Currently the Drs. William F. and Virginia Connolly Mitty Professor and founding head of the Division of Medical Ethics at NYU School of Medicine in New York City.
Prior to coming to NYU School of Medicine, Dr. Caplan was the Sidney D. Caplan Professor of Bioethics at the University of Pennsylvania Perelman School of Medicine in Philadelphia, where he created the Center for Bioethics and the Department of Medical Ethics. Caplan has also taught at the University of Minnesota, where he founded the Center for Biomedical Ethics, the University of Pittsburgh, and Columbia University. He received his PhD from Columbia University.
Dr. Caplan is the author or editor of thirty-five books and over 750 papers in peer reviewed journals. His most recent books are Vaccination Ethics and Policy, (MIT Press, 2017 with Jason Schwartz) and, Getting to Good: Research Integrity in Biomedicine Springer, 2018 with Barbara Redman).
He has served on a number of national and international committees including as the chair of the National Cancer Institute Biobanking Ethics Working Group, chair of the Advisory Committee to the United Nations on Human Cloning; chair of the Advisory Committee to the Department of Health and Human Services on Blood Safety and Availability. He has also served on the Presidential Advisory Committee on Gulf War Illnesses, the special advisory committee to the International Olympic Committee on genetics and gene therapy, the Special Advisory Panel to the National Institutes of Mental Health on Human Experimentation on Vulnerable Subjects, the Wellcome Trust Advisory Panel on Research in Humanitarian Crises, and the co-director of the Joint Council of Europe/United Nations Study on Trafficking in Organs and Body Parts. He is the co-founder and a board member of the ge2p2 global foundation. The Foundation has a special focus on bioethical and policy issues involving clinical development of and access to medicines, especially in low resource and humanitarian contexts.
Caplan has served since 2015 as the chairperson of the Compassionate Use Advisory Committee (CompAC), an independent group of internationally recognized medical experts, bioethicists and patient representatives which advises Johnson & Johnson’s Janssen Pharmaceuticals about requests for compassionate use of some of its investigational medicines.
Dr. Caplan is a regular commentator on bioethics and health care issues for WebMD/Medscape, WGBH radio in Boston, WOR radio in New York and CNN. He appears frequently as a guest and commentator on various other national and international media outlets.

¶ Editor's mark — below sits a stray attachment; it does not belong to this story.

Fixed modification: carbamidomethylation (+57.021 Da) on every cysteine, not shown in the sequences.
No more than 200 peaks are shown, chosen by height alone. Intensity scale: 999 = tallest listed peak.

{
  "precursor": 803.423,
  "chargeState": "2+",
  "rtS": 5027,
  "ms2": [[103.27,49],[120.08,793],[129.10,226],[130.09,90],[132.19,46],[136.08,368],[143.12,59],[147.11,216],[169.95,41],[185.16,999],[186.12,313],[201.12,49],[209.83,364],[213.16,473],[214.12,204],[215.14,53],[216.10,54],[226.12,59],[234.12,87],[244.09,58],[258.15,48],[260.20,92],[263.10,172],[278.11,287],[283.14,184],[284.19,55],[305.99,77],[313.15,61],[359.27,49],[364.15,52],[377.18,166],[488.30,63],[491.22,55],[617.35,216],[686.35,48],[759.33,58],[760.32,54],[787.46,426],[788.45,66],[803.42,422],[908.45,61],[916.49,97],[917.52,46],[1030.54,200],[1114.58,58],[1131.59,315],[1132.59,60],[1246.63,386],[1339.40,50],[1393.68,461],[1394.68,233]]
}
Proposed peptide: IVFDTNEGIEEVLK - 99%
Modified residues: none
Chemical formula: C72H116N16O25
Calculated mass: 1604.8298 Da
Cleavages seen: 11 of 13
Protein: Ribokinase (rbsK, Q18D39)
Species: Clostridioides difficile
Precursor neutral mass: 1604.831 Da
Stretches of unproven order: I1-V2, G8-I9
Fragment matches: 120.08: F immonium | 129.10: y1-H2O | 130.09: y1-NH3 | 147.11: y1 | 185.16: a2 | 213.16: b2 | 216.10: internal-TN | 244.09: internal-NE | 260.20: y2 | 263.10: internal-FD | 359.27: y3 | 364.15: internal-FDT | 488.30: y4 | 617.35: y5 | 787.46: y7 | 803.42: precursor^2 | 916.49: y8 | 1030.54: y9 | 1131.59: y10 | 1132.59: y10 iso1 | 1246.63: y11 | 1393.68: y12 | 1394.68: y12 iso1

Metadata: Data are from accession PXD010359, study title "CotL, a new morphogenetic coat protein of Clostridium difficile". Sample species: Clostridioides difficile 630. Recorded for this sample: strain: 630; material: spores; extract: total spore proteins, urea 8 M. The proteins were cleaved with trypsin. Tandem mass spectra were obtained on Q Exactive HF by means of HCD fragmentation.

Dr. Caplan is the recipient of many awards and honors including the McGovern Medal of the American Medical Writers Association and the Franklin Award from the City of Philadelphia. He was a USA Today 2001 “Person of the Year and was described as one of the ten most influential people in science by Discover magazine in 2008. He has also been honored as one of the fifty most influential people in American health care by Modern Health Care magazine, one of the ten most influential people in America in biotechnology by the National Journal, one of the ten most influential people in the ethics of biotechnology by the editors of Nature Biotechnology, and one of the 100 most influential people in biotechnology by Scientific American magazine.
During the Covid-19 pandemic, he co-directed an advisory group on sports and recreation for the US Conference of Mayors, created a working group on coronavirus vaccine challenge studies, developed an ethical framework for distributing drugs and vaccines for J&J, helped develop rationing policies for NYU LMC and many other health systems and set policy for WIRB/WCG for research studies and compassionate use.
He received the Patricia Price Browne Prize in Biomedical Ethics for 2011. In 2014 he was selected to receive the Public Service Award from the National Science Foundation/National Science Board, which honors individuals and groups that have made substantial contributions to increasing public understanding of science and engineering in the United States. In 2016 the National Organization for Rare Disorders (NORD) honored him with their Rare Impact Award and he received the Lifetime Achievement Award from the American Society of Bioethics and the Humanities. In 2018 he was awarded the Food and Drug Law Institute’s Distinguished Service Leadership Award. In 2019 he was honored by the Food and Drug Administration’s, Reagan/Udall Foundation with its Innovation Award.
He holds seven honorary degrees from colleges and medical schools.
Posted May 2020